The chief executive of Italian utility Enel, Francesco Starace, says he believes the accelerated development of storage technology will hasten a renewables-dominated energy future, while lessening the requirement for gas power as a bridging technology.

Mr Starace, newly-elected as president of Eurelectric, the representative group for the European power industry, told the Financial Times that renewable power is becoming the “cheapest and most convenient way of producing electricity” and battery technology will gradually reduce the importance of natural gas to energy security.
Fransceso Starace of ENEL
Starace said it was “obvious” that renewables were winning the battle for competitiveness against fossil fuels and nuclear power. “It is a matter of fact. There is no discussion any more.”

Renewables currently account for just 4 per cent of the global power mix compared with about 85 per cent for oil, gas and coal combined. However, renewables were responsible for a third of global growth in primary energy consumption in 2016, according to data published by BP last week.

Starace believes that renewable share is going to grow faster than expected as battery storage technology is making strides facilitating more and more green energy.

“In the next two to three years battery storage prices will go down and battery performance will go up so these will come more and more into the picture,” he said. “We will see batteries much more frequently than people think today.”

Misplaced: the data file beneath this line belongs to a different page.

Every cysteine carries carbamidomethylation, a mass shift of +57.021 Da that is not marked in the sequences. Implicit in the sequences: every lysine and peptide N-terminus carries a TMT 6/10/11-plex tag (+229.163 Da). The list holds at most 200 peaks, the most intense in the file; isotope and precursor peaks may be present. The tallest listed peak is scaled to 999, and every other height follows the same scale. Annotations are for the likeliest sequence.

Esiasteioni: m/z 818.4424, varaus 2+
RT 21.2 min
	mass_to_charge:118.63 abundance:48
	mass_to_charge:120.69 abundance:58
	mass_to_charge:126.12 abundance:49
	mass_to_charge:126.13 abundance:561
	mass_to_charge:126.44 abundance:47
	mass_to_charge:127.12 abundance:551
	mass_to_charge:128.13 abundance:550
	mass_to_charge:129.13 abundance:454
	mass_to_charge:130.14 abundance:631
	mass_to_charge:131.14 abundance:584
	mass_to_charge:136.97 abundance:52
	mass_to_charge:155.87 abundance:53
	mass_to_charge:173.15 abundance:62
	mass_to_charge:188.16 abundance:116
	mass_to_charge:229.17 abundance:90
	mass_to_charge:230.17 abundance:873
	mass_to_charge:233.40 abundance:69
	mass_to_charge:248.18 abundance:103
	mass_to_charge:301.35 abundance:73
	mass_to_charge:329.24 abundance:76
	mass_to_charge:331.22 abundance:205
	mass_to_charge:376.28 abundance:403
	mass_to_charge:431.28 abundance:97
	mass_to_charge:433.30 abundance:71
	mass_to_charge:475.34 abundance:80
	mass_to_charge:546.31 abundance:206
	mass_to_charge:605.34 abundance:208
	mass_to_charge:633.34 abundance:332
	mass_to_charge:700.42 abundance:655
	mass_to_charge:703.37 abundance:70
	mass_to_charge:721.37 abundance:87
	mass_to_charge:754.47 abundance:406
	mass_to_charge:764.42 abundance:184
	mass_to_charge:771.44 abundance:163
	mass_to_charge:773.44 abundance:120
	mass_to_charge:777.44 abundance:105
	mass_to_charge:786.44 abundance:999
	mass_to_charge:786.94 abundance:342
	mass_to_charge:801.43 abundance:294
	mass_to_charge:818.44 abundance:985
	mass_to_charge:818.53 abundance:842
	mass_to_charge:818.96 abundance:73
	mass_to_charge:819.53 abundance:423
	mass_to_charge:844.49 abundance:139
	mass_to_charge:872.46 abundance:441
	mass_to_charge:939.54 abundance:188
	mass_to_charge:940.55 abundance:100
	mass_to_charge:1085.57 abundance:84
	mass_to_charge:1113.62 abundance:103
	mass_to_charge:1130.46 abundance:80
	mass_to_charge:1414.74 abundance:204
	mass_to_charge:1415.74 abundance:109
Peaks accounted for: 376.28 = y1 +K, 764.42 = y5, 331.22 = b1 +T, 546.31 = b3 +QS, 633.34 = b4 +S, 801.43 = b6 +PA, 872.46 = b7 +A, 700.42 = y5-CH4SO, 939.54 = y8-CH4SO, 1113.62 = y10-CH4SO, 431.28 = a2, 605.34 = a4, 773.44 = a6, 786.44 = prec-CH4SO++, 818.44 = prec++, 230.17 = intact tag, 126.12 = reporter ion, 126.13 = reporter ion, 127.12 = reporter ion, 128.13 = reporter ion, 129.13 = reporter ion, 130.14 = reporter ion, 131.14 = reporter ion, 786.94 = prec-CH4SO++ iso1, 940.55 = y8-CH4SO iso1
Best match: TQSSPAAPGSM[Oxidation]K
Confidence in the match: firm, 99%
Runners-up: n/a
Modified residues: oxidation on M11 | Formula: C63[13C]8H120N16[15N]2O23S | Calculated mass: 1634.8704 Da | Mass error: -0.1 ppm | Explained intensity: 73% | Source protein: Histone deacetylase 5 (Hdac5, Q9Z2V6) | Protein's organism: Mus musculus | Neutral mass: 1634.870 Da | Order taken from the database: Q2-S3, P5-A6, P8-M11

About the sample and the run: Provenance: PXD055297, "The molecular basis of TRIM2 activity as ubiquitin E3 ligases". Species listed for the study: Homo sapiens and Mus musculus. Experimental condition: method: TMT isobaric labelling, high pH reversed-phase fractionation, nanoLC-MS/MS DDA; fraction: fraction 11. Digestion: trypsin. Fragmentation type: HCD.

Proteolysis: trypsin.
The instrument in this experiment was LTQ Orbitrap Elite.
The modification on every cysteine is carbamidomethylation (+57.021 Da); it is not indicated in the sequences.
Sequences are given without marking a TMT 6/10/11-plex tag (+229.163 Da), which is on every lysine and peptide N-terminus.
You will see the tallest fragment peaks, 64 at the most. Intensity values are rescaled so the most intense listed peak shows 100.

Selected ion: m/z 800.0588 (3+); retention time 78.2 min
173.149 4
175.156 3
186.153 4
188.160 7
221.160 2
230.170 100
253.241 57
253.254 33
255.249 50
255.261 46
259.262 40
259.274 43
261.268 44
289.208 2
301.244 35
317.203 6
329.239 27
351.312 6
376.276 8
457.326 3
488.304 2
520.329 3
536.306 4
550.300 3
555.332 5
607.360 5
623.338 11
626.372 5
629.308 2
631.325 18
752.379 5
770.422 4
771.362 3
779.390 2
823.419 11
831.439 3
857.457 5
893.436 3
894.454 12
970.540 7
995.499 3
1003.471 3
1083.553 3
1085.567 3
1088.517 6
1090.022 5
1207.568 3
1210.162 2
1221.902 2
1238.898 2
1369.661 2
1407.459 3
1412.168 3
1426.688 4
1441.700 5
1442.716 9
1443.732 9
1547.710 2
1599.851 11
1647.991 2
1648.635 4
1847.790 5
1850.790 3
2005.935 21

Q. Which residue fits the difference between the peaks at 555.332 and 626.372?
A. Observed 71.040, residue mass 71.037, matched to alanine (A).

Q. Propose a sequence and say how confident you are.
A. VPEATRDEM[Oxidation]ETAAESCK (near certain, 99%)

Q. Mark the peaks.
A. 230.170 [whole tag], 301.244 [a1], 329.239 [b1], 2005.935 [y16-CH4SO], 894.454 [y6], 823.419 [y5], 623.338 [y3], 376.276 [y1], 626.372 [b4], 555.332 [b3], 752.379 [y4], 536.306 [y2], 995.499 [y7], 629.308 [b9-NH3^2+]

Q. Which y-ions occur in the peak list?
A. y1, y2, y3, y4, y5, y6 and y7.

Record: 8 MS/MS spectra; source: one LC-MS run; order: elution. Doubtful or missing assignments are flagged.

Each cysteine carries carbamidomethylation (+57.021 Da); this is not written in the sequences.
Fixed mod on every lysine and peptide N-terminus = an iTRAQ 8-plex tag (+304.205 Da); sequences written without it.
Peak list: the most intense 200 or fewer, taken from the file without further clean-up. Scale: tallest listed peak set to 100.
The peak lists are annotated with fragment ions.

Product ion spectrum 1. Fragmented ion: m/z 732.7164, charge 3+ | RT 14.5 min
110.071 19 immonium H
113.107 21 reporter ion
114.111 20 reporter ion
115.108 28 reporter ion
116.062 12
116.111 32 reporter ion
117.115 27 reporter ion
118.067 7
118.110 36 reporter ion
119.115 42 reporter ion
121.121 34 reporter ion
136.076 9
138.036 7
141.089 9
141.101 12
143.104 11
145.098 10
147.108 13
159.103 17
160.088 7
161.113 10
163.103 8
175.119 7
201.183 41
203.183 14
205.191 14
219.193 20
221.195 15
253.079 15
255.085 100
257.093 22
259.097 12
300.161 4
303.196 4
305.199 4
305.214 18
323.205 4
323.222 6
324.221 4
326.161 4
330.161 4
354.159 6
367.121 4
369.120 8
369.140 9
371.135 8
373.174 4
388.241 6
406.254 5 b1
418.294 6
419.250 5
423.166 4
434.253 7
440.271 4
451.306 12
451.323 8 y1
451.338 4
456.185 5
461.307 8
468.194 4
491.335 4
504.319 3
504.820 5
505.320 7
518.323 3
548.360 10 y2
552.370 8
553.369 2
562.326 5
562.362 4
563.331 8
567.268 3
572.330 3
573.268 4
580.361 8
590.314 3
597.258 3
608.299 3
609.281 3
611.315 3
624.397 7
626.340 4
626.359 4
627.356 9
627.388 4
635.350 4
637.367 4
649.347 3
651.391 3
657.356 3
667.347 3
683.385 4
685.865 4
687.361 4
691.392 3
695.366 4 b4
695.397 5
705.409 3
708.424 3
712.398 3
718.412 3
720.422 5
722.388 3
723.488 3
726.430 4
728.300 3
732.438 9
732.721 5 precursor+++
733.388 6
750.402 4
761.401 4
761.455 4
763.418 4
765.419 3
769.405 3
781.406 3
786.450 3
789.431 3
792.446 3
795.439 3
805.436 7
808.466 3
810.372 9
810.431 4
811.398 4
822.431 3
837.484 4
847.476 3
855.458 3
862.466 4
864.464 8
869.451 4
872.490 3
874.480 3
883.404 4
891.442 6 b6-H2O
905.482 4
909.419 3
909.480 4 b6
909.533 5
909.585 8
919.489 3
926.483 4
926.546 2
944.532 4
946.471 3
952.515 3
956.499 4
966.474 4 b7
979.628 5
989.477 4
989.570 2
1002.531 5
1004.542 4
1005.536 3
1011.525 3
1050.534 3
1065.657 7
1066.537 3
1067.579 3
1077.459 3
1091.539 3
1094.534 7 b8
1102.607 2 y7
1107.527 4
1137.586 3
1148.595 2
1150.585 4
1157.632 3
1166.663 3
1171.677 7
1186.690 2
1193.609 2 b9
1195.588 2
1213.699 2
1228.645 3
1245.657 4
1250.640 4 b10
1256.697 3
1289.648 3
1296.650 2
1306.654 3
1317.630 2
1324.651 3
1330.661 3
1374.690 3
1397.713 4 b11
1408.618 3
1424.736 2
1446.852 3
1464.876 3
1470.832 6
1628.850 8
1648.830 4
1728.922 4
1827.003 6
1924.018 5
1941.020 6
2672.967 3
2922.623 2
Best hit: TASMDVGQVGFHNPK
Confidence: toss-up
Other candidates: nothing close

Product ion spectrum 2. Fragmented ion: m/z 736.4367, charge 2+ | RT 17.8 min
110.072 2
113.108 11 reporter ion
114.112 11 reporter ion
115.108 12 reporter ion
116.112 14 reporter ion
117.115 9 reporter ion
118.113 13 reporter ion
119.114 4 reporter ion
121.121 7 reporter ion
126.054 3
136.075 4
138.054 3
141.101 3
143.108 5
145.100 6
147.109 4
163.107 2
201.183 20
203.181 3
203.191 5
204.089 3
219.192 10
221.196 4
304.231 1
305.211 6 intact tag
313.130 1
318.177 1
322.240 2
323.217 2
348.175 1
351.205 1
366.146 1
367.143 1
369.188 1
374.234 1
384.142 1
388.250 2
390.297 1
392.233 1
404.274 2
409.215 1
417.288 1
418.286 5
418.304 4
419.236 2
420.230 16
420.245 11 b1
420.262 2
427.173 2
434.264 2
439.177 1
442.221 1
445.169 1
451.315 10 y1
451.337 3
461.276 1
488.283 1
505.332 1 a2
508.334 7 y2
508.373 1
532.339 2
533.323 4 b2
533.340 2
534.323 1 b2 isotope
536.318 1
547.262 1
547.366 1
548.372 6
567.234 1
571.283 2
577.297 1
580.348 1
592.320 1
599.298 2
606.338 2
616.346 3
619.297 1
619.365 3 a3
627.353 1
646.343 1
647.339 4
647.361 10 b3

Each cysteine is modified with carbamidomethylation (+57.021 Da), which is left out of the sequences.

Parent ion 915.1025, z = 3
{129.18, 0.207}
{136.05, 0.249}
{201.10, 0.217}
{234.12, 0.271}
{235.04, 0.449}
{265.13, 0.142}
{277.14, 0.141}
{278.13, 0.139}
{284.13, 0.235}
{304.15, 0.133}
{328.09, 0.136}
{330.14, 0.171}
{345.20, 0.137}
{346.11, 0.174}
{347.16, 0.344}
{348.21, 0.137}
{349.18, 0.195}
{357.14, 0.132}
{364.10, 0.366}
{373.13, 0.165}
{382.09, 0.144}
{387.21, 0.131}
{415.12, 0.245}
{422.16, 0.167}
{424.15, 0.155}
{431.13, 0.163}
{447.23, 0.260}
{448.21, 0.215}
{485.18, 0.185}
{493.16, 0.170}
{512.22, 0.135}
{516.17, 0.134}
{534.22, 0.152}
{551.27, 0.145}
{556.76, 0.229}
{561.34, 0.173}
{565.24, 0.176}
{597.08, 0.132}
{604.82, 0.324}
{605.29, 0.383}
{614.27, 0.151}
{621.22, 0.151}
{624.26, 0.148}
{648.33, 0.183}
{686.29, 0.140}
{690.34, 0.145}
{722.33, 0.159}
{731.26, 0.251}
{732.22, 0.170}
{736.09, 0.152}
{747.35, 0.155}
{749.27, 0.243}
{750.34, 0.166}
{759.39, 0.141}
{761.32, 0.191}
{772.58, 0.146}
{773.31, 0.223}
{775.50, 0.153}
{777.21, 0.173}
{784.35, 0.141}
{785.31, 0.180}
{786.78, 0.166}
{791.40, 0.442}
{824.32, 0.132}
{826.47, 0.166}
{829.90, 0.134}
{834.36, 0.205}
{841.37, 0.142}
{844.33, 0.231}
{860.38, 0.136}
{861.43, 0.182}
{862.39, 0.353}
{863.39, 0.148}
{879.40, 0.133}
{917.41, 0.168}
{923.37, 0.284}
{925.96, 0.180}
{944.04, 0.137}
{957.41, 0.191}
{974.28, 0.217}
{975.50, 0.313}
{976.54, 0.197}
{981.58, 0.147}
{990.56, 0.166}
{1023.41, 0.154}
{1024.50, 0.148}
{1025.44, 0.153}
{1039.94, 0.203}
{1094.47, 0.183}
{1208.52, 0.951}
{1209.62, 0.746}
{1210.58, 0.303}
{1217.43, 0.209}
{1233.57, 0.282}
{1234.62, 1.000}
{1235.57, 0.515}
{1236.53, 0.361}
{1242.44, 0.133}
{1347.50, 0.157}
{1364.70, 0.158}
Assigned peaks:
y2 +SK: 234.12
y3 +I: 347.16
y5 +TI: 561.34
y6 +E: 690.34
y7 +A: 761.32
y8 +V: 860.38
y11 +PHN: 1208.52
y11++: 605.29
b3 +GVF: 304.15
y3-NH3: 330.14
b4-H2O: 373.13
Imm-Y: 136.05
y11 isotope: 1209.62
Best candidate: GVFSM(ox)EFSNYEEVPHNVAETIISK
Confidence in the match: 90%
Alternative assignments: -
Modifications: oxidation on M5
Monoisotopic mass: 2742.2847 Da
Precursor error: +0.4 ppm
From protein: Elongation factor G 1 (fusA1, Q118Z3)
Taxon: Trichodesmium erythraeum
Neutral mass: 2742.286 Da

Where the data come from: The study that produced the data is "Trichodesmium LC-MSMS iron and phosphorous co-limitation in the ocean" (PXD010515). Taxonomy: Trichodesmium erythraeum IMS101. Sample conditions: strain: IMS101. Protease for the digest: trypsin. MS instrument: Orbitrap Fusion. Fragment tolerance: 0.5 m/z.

“Gas will become less important than it is today but it will take time. It will evolve over 10 years but it is definitely going to happen.”

The transitionary role of gas, which has seen much investment by Shell and BP, could be shorter than originally thought, if the Enel chief’s vision proves true.

He also added the proviso that, despite subsidies being reduced or dispensed with for renewables, long term pricing signals needed to be implemented, as the current volatile wholesale electricity market was causing negative power prices , with generators then paying to offload electricity on the transmission system.

 “Long-term pricing signals are needed in Europe that will take the anxiety out of negative pricing,” said Mr Starace. “[That] can only happen with long-term [supply] contracts.”

Starace says the traditional utility will still have a part to play in a newly transformed system, which has a more prosumer-oriented focus.

“Consumers, large, medium and small, are going to be the major players in transforming the value chain of our industry,” he said. “It is extremely important that we get close to them and do not fear them. They have big power but they need us to allow them to express that power.”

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